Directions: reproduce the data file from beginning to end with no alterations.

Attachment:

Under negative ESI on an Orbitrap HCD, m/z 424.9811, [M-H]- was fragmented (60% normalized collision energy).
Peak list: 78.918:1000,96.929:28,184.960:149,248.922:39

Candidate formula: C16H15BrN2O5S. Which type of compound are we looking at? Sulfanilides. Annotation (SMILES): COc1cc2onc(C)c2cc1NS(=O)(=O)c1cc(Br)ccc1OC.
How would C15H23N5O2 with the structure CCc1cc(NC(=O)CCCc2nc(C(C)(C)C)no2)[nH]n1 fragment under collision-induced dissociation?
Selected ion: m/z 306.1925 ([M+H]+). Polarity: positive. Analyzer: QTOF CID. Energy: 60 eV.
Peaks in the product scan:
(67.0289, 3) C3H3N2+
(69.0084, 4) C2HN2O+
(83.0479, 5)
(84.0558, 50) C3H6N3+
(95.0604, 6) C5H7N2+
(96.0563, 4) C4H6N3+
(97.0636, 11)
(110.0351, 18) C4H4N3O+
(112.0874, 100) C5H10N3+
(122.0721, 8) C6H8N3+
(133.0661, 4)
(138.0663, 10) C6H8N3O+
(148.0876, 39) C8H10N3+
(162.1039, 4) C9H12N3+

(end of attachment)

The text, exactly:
Under negative ESI on an Orbitrap HCD, m/z 424.9811, [M-H]- was fragmented (60% normalized collision energy).
Peak list: 78.918:1000,96.929:28,184.960:149,248.922:39

Candidate formula: C16H15BrN2O5S. Which type of compound are we looking at? Sulfanilides. Annotation (SMILES): COc1cc2onc(C)c2cc1NS(=O)(=O)c1cc(Br)ccc1OC.
How would C15H23N5O2 with the structure CCc1cc(NC(=O)CCCc2nc(C(C)(C)C)no2)[nH]n1 fragment under collision-induced dissociation?
Selected ion: m/z 306.1925 ([M+H]+). Polarity: positive. Analyzer: QTOF CID. Energy: 60 eV.
Peaks in the product scan:
(67.0289, 3) C3H3N2+
(69.0084, 4) C2HN2O+
(83.0479, 5)
(84.0558, 50) C3H6N3+
(95.0604, 6) C5H7N2+
(96.0563, 4) C4H6N3+
(97.0636, 11)
(110.0351, 18) C4H4N3O+
(112.0874, 100) C5H10N3+
(122.0721, 8) C6H8N3+
(133.0661, 4)
(138.0663, 10) C6H8N3O+
(148.0876, 39) C8H10N3+
(162.1039, 4) C9H12N3+